High Key and Low Key Photography

Michaela Baldos

Pinoy Techie
What is Low Key Lighting?

Low key refers to a style of photography that utilizes predominantly dark tones to create a dramatic looking image. Where high key lighting seeks to over light the subject to the point of reduced contrast, low key lighting intensifies the contrast in an image through intensely reduced lighting.

The key here is not just to produce a dark image but to use lighting very selectively so that only specific portions of the image are illuminated. Normally as a photographer, you spend your time trying to avoid harsh shadows, especially on faces and around the subject's eyes. For this reason, shooting low key can actually be a fun change of pace.

Instead of avoiding intense shadows, you'll have to consider them as the primary element of the composition; one that defines the mood of the entire photograph. The trick then becomes manipulating your lighting and the positioning of your subject so that the shadows fall in just the right spots to create the look you want.


To sum up, low key lighting is a highly dramatic way of enhancing the contrast in an image that has roots tracing way back to the Baroque period and beyond. You can achieve this effect indoors with studio equipment or some ingenuity and outside at night in a dark area with a well-placed light source.

What is High Key Photography?

High key photography uses unnaturally bright lighting to blow out most or all harsh shadows in an image. High key methods were originally developed as a solution to screens that couldn't properly display high contrast ratios, but has developed into more of a stylistic choice.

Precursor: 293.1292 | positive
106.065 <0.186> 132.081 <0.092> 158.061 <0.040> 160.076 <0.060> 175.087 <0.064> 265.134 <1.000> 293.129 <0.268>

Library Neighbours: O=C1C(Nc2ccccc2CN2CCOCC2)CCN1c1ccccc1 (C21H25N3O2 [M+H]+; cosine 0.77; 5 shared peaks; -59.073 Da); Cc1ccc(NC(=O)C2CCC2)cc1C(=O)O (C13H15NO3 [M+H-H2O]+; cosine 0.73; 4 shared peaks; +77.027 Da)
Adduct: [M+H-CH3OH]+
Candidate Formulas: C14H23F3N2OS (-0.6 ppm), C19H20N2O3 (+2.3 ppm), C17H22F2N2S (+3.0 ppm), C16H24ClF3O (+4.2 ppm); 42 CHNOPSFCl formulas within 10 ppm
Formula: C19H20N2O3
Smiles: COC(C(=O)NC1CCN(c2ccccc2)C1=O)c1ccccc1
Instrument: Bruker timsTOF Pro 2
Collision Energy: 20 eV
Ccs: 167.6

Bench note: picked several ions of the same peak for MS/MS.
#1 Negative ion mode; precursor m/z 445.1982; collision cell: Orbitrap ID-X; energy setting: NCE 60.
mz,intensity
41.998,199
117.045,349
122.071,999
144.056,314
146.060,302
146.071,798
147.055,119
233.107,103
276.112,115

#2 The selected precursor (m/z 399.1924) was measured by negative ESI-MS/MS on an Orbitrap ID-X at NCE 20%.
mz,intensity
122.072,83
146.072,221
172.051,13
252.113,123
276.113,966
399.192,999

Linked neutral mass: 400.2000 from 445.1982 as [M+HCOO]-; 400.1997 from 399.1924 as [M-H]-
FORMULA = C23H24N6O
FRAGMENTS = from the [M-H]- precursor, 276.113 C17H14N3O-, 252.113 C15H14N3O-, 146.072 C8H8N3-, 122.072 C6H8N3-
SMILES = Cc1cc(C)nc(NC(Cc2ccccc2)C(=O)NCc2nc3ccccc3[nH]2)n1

High key images usually convey a positive or upbeat tone. This method is perfect for a subject that is funny, lighthearted or beautiful.

You see high key used regularly for model photography, flowers and other subjects that are relatively feminine in nature. Another area perfect for high key is product photography. Practically speaking, the bright nature of the photo really highlights the product and can make for some great attention-grabbing contrast. Psychologically speaking, a product shown on white tends to suggest that it is high quality or upscale in nature.

The opposite of high key is of course low key. Instead of eliminating shadows as in high key photography, low key photographers utilize dark scenes and heavy contrast to convey a sense of drama or foreboding.


To sum up, high key photography seeks to eliminate harsh shadows and create a bright environment. It is generally used to convey an upbeat, funny or beautiful subject but can be manipulated to communicate a number of moods and concepts.

If you want to shoot high key indoors, it's best to have some studio lighting available, preferably 3-4 flashes: two on your subject, two on the backdrop. Also, make sure your camera's settings are optimized to let in lots of light. Make sure there's enough to brighten the scene considerably without blowing out the subject.

If you've got some nice high key shots to show off, be sure to leave a link in the comments and share your methods with us!


credits: https://photography.tutsplus.com/tu...ginners-guide-to-shooting-low-key--photo-3427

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